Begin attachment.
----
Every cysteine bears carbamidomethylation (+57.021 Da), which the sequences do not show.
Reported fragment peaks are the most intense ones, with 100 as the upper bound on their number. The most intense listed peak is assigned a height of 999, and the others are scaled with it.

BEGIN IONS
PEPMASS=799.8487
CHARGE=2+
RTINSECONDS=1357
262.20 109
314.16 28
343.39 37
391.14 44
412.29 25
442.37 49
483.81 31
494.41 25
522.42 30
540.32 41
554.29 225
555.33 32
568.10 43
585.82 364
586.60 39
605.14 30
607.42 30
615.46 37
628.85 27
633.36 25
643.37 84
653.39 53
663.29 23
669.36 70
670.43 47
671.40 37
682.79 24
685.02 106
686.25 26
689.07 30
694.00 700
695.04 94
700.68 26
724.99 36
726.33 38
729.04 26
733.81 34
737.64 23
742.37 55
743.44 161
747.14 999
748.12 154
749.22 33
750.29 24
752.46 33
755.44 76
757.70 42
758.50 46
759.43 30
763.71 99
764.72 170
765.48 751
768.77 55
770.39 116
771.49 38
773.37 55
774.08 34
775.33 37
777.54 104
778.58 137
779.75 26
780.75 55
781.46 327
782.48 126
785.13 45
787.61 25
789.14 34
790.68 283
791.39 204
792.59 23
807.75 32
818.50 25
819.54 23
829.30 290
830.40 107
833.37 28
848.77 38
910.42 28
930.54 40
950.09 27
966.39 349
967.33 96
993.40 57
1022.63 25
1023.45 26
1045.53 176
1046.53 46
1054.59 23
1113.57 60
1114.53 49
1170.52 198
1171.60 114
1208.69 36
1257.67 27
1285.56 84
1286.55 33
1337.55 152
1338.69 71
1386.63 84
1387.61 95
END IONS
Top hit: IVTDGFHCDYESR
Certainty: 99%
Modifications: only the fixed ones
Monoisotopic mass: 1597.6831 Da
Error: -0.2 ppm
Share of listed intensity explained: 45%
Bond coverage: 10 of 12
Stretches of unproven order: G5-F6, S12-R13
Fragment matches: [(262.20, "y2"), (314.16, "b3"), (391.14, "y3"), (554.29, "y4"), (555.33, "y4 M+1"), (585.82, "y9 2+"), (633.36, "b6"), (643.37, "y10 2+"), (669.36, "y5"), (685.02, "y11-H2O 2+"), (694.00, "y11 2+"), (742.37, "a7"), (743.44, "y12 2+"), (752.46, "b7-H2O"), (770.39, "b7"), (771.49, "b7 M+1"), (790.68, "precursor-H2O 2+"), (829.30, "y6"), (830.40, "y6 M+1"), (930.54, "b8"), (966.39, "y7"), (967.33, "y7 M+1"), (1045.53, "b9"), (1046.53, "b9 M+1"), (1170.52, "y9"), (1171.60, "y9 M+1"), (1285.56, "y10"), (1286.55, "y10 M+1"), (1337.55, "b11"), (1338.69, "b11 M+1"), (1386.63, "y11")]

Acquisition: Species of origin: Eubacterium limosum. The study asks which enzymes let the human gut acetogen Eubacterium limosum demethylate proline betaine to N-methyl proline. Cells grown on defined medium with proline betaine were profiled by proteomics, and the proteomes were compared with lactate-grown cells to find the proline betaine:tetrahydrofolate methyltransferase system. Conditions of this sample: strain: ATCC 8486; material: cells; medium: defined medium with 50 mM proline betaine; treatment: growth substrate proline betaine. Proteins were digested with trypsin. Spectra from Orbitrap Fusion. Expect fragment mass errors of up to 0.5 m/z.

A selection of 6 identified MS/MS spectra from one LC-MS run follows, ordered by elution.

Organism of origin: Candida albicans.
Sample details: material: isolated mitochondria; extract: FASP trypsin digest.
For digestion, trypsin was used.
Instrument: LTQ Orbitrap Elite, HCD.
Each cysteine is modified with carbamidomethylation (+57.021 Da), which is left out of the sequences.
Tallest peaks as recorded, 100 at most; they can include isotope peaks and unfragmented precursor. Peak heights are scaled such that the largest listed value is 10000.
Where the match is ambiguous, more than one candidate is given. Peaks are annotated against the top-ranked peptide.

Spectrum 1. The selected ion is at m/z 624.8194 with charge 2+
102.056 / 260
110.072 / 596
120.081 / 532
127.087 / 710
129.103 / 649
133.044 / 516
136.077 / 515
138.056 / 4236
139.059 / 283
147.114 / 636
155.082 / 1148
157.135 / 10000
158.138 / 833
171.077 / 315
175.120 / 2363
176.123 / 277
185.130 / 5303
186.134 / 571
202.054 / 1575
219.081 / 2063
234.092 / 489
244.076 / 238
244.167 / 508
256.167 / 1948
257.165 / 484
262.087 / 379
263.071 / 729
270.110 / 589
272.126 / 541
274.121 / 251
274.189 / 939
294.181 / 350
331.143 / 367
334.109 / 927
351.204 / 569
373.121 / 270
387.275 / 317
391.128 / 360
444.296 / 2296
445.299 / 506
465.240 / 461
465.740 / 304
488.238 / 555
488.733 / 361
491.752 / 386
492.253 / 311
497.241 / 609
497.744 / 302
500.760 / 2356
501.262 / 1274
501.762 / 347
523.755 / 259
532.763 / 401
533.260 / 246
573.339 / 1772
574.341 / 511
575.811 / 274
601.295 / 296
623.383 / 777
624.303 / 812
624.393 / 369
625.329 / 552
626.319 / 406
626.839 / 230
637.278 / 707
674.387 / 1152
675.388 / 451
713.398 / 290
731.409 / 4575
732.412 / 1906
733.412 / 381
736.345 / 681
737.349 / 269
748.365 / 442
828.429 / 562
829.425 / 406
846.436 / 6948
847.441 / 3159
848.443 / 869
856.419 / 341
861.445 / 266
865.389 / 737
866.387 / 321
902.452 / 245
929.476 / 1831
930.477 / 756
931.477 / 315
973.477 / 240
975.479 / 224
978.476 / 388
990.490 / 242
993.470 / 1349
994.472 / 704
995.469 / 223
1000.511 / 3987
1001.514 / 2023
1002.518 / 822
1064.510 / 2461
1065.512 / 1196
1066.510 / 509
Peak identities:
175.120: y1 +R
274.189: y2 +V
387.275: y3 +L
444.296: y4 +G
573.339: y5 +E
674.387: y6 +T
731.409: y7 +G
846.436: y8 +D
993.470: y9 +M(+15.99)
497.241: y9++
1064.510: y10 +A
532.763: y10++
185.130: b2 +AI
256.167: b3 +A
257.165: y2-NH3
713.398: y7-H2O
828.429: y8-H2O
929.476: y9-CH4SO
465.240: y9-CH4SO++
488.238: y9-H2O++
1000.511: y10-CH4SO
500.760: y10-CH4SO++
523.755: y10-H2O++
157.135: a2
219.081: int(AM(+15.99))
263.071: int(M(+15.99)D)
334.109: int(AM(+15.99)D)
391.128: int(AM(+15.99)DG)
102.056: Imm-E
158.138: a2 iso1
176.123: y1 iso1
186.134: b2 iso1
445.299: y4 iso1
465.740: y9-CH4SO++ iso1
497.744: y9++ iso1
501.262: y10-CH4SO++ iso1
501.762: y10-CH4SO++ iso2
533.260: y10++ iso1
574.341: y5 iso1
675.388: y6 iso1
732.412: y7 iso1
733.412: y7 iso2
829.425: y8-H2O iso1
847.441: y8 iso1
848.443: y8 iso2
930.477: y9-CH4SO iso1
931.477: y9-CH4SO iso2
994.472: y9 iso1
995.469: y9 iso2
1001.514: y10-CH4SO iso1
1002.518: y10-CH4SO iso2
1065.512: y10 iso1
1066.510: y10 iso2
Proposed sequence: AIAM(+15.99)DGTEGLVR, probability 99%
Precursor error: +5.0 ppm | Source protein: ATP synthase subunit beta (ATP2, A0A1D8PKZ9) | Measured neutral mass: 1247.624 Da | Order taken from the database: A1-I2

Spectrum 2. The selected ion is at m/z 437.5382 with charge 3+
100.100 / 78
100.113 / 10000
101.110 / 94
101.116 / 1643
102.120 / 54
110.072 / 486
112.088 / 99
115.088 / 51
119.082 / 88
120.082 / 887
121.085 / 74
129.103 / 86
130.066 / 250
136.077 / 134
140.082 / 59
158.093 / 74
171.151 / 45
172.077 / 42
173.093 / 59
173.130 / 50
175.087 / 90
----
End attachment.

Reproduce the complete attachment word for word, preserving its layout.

Every cysteine bears carbamidomethylation (+57.021 Da), which the sequences do not show.
Reported fragment peaks are the most intense ones, with 100 as the upper bound on their number. The most intense listed peak is assigned a height of 999, and the others are scaled with it.

BEGIN IONS
PEPMASS=799.8487
CHARGE=2+
RTINSECONDS=1357
262.20 109
314.16 28
343.39 37
391.14 44
412.29 25
442.37 49
483.81 31
494.41 25
522.42 30
540.32 41
554.29 225
555.33 32
568.10 43
585.82 364
586.60 39
605.14 30
607.42 30
615.46 37
628.85 27
633.36 25
643.37 84
653.39 53
663.29 23
669.36 70
670.43 47
671.40 37
682.79 24
685.02 106
686.25 26
689.07 30
694.00 700
695.04 94
700.68 26
724.99 36
726.33 38
729.04 26
733.81 34
737.64 23
742.37 55
743.44 161
747.14 999
748.12 154
749.22 33
750.29 24
752.46 33
755.44 76
757.70 42
758.50 46
759.43 30
763.71 99
764.72 170
765.48 751
768.77 55
770.39 116
771.49 38
773.37 55
774.08 34
775.33 37
777.54 104
778.58 137
779.75 26
780.75 55
781.46 327
782.48 126
785.13 45
787.61 25
789.14 34
790.68 283
791.39 204
792.59 23
807.75 32
818.50 25
819.54 23
829.30 290
830.40 107
833.37 28
848.77 38
910.42 28
930.54 40
950.09 27
966.39 349
967.33 96
993.40 57
1022.63 25
1023.45 26
1045.53 176
1046.53 46
1054.59 23
1113.57 60
1114.53 49
1170.52 198
1171.60 114
1208.69 36
1257.67 27
1285.56 84
1286.55 33
1337.55 152
1338.69 71
1386.63 84
1387.61 95
END IONS
Top hit: IVTDGFHCDYESR
Certainty: 99%
Modifications: only the fixed ones
Monoisotopic mass: 1597.6831 Da
Error: -0.2 ppm
Share of listed intensity explained: 45%
Bond coverage: 10 of 12
Stretches of unproven order: G5-F6, S12-R13
Fragment matches: [(262.20, "y2"), (314.16, "b3"), (391.14, "y3"), (554.29, "y4"), (555.33, "y4 M+1"), (585.82, "y9 2+"), (633.36, "b6"), (643.37, "y10 2+"), (669.36, "y5"), (685.02, "y11-H2O 2+"), (694.00, "y11 2+"), (742.37, "a7"), (743.44, "y12 2+"), (752.46, "b7-H2O"), (770.39, "b7"), (771.49, "b7 M+1"), (790.68, "precursor-H2O 2+"), (829.30, "y6"), (830.40, "y6 M+1"), (930.54, "b8"), (966.39, "y7"), (967.33, "y7 M+1"), (1045.53, "b9"), (1046.53, "b9 M+1"), (1170.52, "y9"), (1171.60, "y9 M+1"), (1285.56, "y10"), (1286.55, "y10 M+1"), (1337.55, "b11"), (1338.69, "b11 M+1"), (1386.63, "y11")]

Acquisition: Species of origin: Eubacterium limosum. The study asks which enzymes let the human gut acetogen Eubacterium limosum demethylate proline betaine to N-methyl proline. Cells grown on defined medium with proline betaine were profiled by proteomics, and the proteomes were compared with lactate-grown cells to find the proline betaine:tetrahydrofolate methyltransferase system. Conditions of this sample: strain: ATCC 8486; material: cells; medium: defined medium with 50 mM proline betaine; treatment: growth substrate proline betaine. Proteins were digested with trypsin. Spectra from Orbitrap Fusion. Expect fragment mass errors of up to 0.5 m/z.

A selection of 6 identified MS/MS spectra from one LC-MS run follows, ordered by elution.

Organism of origin: Candida albicans.
Sample details: material: isolated mitochondria; extract: FASP trypsin digest.
For digestion, trypsin was used.
Instrument: LTQ Orbitrap Elite, HCD.
Each cysteine is modified with carbamidomethylation (+57.021 Da), which is left out of the sequences.
Tallest peaks as recorded, 100 at most; they can include isotope peaks and unfragmented precursor. Peak heights are scaled such that the largest listed value is 10000.
Where the match is ambiguous, more than one candidate is given. Peaks are annotated against the top-ranked peptide.

Spectrum 1. The selected ion is at m/z 624.8194 with charge 2+
102.056 / 260
110.072 / 596
120.081 / 532
127.087 / 710
129.103 / 649
133.044 / 516
136.077 / 515
138.056 / 4236
139.059 / 283
147.114 / 636
155.082 / 1148
157.135 / 10000
158.138 / 833
171.077 / 315
175.120 / 2363
176.123 / 277
185.130 / 5303
186.134 / 571
202.054 / 1575
219.081 / 2063
234.092 / 489
244.076 / 238
244.167 / 508
256.167 / 1948
257.165 / 484
262.087 / 379
263.071 / 729
270.110 / 589
272.126 / 541
274.121 / 251
274.189 / 939
294.181 / 350
331.143 / 367
334.109 / 927
351.204 / 569
373.121 / 270
387.275 / 317
391.128 / 360
444.296 / 2296
445.299 / 506
465.240 / 461
465.740 / 304
488.238 / 555
488.733 / 361
491.752 / 386
492.253 / 311
497.241 / 609
497.744 / 302
500.760 / 2356
501.262 / 1274
501.762 / 347
523.755 / 259
532.763 / 401
533.260 / 246
573.339 / 1772
574.341 / 511
575.811 / 274
601.295 / 296
623.383 / 777
624.303 / 812
624.393 / 369
625.329 / 552
626.319 / 406
626.839 / 230
637.278 / 707
674.387 / 1152
675.388 / 451
713.398 / 290
731.409 / 4575
732.412 / 1906
733.412 / 381
736.345 / 681
737.349 / 269
748.365 / 442
828.429 / 562
829.425 / 406
846.436 / 6948
847.441 / 3159
848.443 / 869
856.419 / 341
861.445 / 266
865.389 / 737
866.387 / 321
902.452 / 245
929.476 / 1831
930.477 / 756
931.477 / 315
973.477 / 240
975.479 / 224
978.476 / 388
990.490 / 242
993.470 / 1349
994.472 / 704
995.469 / 223
1000.511 / 3987
1001.514 / 2023
1002.518 / 822
1064.510 / 2461
1065.512 / 1196
1066.510 / 509
Peak identities:
175.120: y1 +R
274.189: y2 +V
387.275: y3 +L
444.296: y4 +G
573.339: y5 +E
674.387: y6 +T
731.409: y7 +G
846.436: y8 +D
993.470: y9 +M(+15.99)
497.241: y9++
1064.510: y10 +A
532.763: y10++
185.130: b2 +AI
256.167: b3 +A
257.165: y2-NH3
713.398: y7-H2O
828.429: y8-H2O
929.476: y9-CH4SO
465.240: y9-CH4SO++
488.238: y9-H2O++
1000.511: y10-CH4SO
500.760: y10-CH4SO++
523.755: y10-H2O++
157.135: a2
219.081: int(AM(+15.99))
263.071: int(M(+15.99)D)
334.109: int(AM(+15.99)D)
391.128: int(AM(+15.99)DG)
102.056: Imm-E
158.138: a2 iso1
176.123: y1 iso1
186.134: b2 iso1
445.299: y4 iso1
465.740: y9-CH4SO++ iso1
497.744: y9++ iso1
501.262: y10-CH4SO++ iso1
501.762: y10-CH4SO++ iso2
533.260: y10++ iso1
574.341: y5 iso1
675.388: y6 iso1
732.412: y7 iso1
733.412: y7 iso2
829.425: y8-H2O iso1
847.441: y8 iso1
848.443: y8 iso2
930.477: y9-CH4SO iso1
931.477: y9-CH4SO iso2
994.472: y9 iso1
995.469: y9 iso2
1001.514: y10-CH4SO iso1
1002.518: y10-CH4SO iso2
1065.512: y10 iso1
1066.510: y10 iso2
Proposed sequence: AIAM(+15.99)DGTEGLVR, probability 99%
Precursor error: +5.0 ppm | Source protein: ATP synthase subunit beta (ATP2, A0A1D8PKZ9) | Measured neutral mass: 1247.624 Da | Order taken from the database: A1-I2

Spectrum 2. The selected ion is at m/z 437.5382 with charge 3+
100.100 / 78
100.113 / 10000
101.110 / 94
101.116 / 1643
102.120 / 54
110.072 / 486
112.088 / 99
115.088 / 51
119.082 / 88
120.082 / 887
121.085 / 74
129.103 / 86
130.066 / 250
136.077 / 134
140.082 / 59
158.093 / 74
171.151 / 45
172.077 / 42
173.093 / 59
173.130 / 50
175.087 / 90